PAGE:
Getting Started in the World of Cajun and Zydeco

Welcome to the world of Cajun and Zydeco music and dances. The culture surrounding this music is vibrant, living and embraces new people. If you're at this page, then you are new to this game. This page is designed to give you some pointers on getting a foothold to start enjoying this great music and dance from Louisiana. Congratulations to you in starting a wonderful and fun-filled adventure.

What is Cajun music?

My quick definition is Cajun music is the music of the descendants of French-speaking Catholics from Acadiana in Canada. The music is also referred to as French music because of this heritage, although not all modern Cajun music is sung in French. In fact, Cajun music has taken on many influences such as rock, country, and western swing, so a strict definition as French music does not tell the whole story. Cajun music was originally based on fiddle, and many feel that the fiddle is really at the heart and soul of the music. However, the accordion (of German heritage) plays a more prominent role in most modern Cajun music (hence, the popular notion that Cajun is equivalent to accordion music). For more detailed descriptions, I will defer to better experts than I. Here are some good sources:

Common Misconceptions about Cajun Music and New Orleans

While Cajun and Zydeco are often associated with New Orleans, the music is pretty distinct from the other New Orleans genres such as jazz, brass band, blues and funk. In fact, until not too long ago, Cajun and Zydeco were not that big in New Orleans. The rural musician used to be considered unkempt and unreliable, and hence were not hired by the New Orleans music venues. Things have changed, and now a good amount of Cajun and Zydeco is heard in New Orleans. In fact, my friends from Southwest Louisiana are a little peeved that New Orleans now seems to claim Cajun and Zydeco to be their own.

What is Zydeco?

The too-short answer is that Zydeco is an electric version of Cajun music. Zydeco evolved from the music of Creoles ( French speaking people of color in Louisiana.) In the 30's and 40's, Creole music was very similar to Cajun music. After WWII, Creole music began to take on different influences including blues and rock and roll. While the fiddle is generally absent, Zydeco is usually played with accordion, electric guitar and bass, drums, and a sometimes even a saxophone. Perhaps the most distinctive instrument of zydeco (besides the accordion) is a corrugated metal rubboard (called a 'frottior'). The first recognized zydeco songs were in the 1950's by Clifton Chenier and Boozoo Chavis. Modern zydeco has evolved to take on many influences including hard rock, rap, reggae, and hip-hop.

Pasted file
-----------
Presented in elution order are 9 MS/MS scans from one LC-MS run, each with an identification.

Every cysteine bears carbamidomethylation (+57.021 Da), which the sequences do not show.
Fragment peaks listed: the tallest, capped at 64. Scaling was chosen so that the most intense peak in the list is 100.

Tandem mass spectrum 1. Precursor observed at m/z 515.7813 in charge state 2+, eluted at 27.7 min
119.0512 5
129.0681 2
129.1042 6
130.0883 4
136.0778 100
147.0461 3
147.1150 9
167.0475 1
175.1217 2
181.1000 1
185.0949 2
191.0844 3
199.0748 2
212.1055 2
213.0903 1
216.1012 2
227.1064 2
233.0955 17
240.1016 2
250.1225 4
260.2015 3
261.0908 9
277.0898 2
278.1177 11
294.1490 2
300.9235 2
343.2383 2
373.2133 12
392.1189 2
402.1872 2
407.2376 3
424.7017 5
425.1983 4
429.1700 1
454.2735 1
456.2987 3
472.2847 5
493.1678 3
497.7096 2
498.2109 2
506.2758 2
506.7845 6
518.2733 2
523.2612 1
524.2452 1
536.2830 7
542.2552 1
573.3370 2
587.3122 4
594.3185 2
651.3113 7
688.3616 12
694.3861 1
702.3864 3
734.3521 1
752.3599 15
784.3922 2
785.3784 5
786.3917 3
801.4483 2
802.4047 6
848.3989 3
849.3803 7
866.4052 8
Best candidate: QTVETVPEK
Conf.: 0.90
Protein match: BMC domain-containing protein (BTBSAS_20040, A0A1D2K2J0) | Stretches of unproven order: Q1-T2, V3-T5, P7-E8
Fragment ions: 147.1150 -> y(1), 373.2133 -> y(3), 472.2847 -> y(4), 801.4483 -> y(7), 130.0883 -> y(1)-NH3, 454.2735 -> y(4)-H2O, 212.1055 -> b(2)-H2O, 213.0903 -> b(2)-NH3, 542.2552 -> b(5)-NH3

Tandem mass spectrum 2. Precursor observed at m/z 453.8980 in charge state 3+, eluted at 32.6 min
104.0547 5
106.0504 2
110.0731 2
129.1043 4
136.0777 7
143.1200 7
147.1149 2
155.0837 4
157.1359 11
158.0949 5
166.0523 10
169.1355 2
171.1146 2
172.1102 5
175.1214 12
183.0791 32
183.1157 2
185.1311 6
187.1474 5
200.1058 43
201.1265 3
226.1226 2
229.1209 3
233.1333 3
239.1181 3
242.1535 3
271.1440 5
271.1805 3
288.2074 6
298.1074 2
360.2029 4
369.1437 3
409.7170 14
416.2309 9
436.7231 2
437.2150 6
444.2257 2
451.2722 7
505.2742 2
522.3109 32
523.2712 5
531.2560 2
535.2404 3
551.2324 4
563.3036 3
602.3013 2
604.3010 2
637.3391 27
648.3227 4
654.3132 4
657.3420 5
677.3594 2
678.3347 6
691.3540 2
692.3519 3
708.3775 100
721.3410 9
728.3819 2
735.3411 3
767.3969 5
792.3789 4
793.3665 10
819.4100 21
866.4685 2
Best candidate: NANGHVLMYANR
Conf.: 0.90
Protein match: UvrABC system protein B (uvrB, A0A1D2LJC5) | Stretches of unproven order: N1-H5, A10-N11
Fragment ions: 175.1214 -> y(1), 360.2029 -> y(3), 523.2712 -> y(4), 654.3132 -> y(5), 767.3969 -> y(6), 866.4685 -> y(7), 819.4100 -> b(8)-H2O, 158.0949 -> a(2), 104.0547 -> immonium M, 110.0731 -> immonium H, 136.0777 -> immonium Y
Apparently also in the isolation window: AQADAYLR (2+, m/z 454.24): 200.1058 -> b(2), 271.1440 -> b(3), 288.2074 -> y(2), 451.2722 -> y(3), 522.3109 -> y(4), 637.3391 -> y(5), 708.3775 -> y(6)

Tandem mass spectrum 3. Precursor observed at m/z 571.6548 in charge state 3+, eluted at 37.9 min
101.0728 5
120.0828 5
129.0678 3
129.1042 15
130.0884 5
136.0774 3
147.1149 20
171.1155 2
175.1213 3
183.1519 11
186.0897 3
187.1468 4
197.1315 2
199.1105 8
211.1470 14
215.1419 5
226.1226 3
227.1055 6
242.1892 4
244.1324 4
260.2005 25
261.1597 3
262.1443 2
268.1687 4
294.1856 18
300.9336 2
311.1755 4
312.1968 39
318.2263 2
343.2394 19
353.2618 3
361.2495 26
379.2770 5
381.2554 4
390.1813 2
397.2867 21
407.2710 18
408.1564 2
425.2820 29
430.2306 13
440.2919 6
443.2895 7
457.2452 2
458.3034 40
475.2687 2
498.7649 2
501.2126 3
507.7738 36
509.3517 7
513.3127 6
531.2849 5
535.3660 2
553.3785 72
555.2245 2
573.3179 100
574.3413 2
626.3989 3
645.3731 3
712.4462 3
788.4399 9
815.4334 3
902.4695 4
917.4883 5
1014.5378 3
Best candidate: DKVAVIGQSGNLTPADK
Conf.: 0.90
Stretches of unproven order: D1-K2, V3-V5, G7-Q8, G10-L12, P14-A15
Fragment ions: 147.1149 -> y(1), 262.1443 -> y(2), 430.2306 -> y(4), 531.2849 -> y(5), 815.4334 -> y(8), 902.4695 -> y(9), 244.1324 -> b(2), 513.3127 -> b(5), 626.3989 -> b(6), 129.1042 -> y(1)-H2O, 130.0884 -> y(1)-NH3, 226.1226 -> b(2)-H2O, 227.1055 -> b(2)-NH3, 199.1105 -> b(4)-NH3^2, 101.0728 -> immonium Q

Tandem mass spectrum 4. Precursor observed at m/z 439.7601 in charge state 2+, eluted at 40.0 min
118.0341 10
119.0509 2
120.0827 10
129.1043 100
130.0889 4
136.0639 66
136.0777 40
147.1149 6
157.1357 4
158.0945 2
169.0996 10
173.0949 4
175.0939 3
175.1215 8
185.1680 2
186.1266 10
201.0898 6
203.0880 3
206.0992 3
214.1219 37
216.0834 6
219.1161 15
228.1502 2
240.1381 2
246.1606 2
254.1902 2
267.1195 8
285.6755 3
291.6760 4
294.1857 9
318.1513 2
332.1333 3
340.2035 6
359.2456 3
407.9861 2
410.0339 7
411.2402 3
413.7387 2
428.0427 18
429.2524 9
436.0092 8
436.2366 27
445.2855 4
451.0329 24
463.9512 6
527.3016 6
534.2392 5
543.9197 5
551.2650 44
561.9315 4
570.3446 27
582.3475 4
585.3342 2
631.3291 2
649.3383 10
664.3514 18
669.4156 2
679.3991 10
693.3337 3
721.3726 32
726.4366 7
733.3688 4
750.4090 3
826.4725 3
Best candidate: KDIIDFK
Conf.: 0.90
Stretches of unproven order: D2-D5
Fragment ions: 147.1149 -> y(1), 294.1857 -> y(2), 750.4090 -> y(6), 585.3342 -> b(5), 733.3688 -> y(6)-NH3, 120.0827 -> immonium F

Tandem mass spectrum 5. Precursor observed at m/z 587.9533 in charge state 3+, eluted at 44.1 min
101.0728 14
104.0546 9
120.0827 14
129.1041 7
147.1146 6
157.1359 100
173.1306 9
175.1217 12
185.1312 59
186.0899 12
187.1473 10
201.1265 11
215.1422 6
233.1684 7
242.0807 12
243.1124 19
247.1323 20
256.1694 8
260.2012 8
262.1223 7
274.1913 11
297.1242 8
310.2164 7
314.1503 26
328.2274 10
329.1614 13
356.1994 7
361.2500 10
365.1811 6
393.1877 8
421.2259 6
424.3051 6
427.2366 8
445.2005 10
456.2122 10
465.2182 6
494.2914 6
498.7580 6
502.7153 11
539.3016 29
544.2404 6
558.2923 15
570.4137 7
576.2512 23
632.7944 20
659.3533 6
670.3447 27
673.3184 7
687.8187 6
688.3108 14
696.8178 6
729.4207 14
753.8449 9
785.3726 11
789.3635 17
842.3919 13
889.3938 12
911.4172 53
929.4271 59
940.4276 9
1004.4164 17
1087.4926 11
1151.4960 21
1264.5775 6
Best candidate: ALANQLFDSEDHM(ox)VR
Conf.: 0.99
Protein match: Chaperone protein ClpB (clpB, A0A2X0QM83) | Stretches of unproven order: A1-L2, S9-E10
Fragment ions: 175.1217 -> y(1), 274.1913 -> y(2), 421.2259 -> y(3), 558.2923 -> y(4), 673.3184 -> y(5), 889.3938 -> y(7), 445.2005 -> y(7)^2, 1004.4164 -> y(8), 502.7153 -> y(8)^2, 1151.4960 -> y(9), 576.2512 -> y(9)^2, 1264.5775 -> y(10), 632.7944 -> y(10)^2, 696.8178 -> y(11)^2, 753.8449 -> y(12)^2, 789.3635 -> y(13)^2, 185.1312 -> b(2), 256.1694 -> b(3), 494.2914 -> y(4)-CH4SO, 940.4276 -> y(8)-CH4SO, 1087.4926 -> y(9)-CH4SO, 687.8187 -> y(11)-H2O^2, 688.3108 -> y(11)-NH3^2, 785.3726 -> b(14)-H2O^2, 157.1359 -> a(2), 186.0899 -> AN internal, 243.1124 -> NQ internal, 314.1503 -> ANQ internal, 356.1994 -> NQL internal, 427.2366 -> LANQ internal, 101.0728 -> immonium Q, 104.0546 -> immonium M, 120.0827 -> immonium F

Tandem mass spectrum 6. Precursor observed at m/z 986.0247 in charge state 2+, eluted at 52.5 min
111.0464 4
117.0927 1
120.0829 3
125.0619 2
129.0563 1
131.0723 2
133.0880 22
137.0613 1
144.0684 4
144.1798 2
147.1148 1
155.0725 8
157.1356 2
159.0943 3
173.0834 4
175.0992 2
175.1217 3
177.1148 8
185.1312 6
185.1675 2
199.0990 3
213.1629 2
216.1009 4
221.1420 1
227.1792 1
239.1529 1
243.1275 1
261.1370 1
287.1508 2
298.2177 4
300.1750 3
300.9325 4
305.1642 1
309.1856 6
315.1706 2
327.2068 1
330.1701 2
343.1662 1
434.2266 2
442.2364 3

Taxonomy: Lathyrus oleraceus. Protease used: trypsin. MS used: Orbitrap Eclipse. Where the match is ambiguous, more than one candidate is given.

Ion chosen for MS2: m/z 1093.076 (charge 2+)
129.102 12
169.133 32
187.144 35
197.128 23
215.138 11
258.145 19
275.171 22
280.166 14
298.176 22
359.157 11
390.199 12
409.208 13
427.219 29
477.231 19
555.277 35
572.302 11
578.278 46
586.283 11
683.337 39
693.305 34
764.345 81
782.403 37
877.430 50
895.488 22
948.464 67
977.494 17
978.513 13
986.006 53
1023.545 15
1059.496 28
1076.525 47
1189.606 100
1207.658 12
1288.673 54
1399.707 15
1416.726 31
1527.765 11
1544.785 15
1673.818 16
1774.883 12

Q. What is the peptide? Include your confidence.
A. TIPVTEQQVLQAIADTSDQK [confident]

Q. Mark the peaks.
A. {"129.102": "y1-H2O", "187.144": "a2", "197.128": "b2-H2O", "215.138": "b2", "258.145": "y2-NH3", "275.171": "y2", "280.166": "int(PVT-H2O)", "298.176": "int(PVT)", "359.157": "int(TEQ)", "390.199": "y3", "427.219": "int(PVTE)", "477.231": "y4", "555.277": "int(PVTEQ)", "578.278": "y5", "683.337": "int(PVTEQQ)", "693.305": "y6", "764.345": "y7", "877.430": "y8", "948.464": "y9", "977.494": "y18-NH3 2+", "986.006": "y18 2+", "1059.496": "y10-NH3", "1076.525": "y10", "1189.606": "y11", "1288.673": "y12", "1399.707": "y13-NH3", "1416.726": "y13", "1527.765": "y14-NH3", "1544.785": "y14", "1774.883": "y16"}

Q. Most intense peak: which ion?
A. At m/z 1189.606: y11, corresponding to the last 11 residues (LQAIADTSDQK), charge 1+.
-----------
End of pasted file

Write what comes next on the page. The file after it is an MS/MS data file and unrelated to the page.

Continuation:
The common explanation for the term Zydeco is that it comes from the Creole saying "Les haricots sont pas salés" meaning "The beans aren't salty". This phrase means something like times are really hard if you don't even have salt for your beans, much less meat in the pot. This phrase has appeared in many Creole songs and is assumed to have been changed slightly to "Zydeco est pas salé" as sung in many of the original zydeco songs. Here's an alternative theory on the origins of the term zydeco just to point out that there's still a lot of debate to issues of origins of terms and phrases - Did the Attakapas Indians give us the word zydeco?

How can I get acquainted with the music?

There are a tremendous number of online music sources and local radio shows (maybe in your town) that are tracked at There are also many traveling and regional bands, so you may be able to find live music. In my opinion, live Cajun and zydeco bring out the power and emotion of the music. Given that you are reading this then you are not likely in Southwest Louisiana, the heart of this music. However, Louisiana bands travel all over the United States and elsewhere too. The best way to find out about these events it to look for a schedule or newsletter near your home. Another excellent way to find music is to locate a band, venue , or newsletter near you home. Often, all it take is find a nearby Cajun or zydeco fan to help get you "into the loop" to find out about local events.

Can you recommend some music?

There are a number of great compilations of various Cajun and zydeco artists from Rounder Records . These are released under the name "Easy Disks" and are uniformly high quality recordings and fairly cheap at under $10. I would suggest getting a some these to find out what music and artists you like best. If you want regular one artist or groups recording, here are some of my favorites:

Are there any free sources of Cajun and zydeco music?

See the Beginner's Guide from